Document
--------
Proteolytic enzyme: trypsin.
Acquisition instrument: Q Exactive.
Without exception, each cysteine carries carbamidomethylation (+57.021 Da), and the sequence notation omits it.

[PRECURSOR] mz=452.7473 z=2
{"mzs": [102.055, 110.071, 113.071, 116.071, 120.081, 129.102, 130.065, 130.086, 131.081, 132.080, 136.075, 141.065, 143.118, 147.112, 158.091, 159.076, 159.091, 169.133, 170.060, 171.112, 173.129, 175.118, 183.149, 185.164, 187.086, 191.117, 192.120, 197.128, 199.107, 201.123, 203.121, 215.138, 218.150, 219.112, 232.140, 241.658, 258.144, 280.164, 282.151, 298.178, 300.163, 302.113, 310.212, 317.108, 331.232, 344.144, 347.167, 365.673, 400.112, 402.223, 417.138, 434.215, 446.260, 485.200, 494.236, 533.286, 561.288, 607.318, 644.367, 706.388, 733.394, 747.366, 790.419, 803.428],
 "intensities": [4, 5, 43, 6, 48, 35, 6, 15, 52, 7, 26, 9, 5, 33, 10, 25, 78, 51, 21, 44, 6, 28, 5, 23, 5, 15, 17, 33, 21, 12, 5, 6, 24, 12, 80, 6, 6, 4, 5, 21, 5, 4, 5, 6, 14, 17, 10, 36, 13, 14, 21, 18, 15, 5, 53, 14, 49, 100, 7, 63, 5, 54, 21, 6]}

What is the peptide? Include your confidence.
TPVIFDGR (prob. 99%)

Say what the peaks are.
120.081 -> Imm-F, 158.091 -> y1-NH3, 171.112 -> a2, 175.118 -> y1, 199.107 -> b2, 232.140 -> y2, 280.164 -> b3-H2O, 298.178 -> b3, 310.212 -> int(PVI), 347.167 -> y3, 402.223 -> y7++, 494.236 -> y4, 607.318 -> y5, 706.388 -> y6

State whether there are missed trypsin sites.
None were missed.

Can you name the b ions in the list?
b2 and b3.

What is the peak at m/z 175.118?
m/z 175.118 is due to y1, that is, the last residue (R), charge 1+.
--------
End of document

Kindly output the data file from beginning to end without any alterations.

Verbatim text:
Proteolytic enzyme: trypsin.
Acquisition instrument: Q Exactive.
Without exception, each cysteine carries carbamidomethylation (+57.021 Da), and the sequence notation omits it.

[PRECURSOR] mz=452.7473 z=2
{"mzs": [102.055, 110.071, 113.071, 116.071, 120.081, 129.102, 130.065, 130.086, 131.081, 132.080, 136.075, 141.065, 143.118, 147.112, 158.091, 159.076, 159.091, 169.133, 170.060, 171.112, 173.129, 175.118, 183.149, 185.164, 187.086, 191.117, 192.120, 197.128, 199.107, 201.123, 203.121, 215.138, 218.150, 219.112, 232.140, 241.658, 258.144, 280.164, 282.151, 298.178, 300.163, 302.113, 310.212, 317.108, 331.232, 344.144, 347.167, 365.673, 400.112, 402.223, 417.138, 434.215, 446.260, 485.200, 494.236, 533.286, 561.288, 607.318, 644.367, 706.388, 733.394, 747.366, 790.419, 803.428],
 "intensities": [4, 5, 43, 6, 48, 35, 6, 15, 52, 7, 26, 9, 5, 33, 10, 25, 78, 51, 21, 44, 6, 28, 5, 23, 5, 15, 17, 33, 21, 12, 5, 6, 24, 12, 80, 6, 6, 4, 5, 21, 5, 4, 5, 6, 14, 17, 10, 36, 13, 14, 21, 18, 15, 5, 53, 14, 49, 100, 7, 63, 5, 54, 21, 6]}

What is the peptide? Include your confidence.
TPVIFDGR (prob. 99%)

Say what the peaks are.
120.081 -> Imm-F, 158.091 -> y1-NH3, 171.112 -> a2, 175.118 -> y1, 199.107 -> b2, 232.140 -> y2, 280.164 -> b3-H2O, 298.178 -> b3, 310.212 -> int(PVI), 347.167 -> y3, 402.223 -> y7++, 494.236 -> y4, 607.318 -> y5, 706.388 -> y6

State whether there are missed trypsin sites.
None were missed.

Can you name the b ions in the list?
b2 and b3.

What is the peak at m/z 175.118?
m/z 175.118 is due to y1, that is, the last residue (R), charge 1+.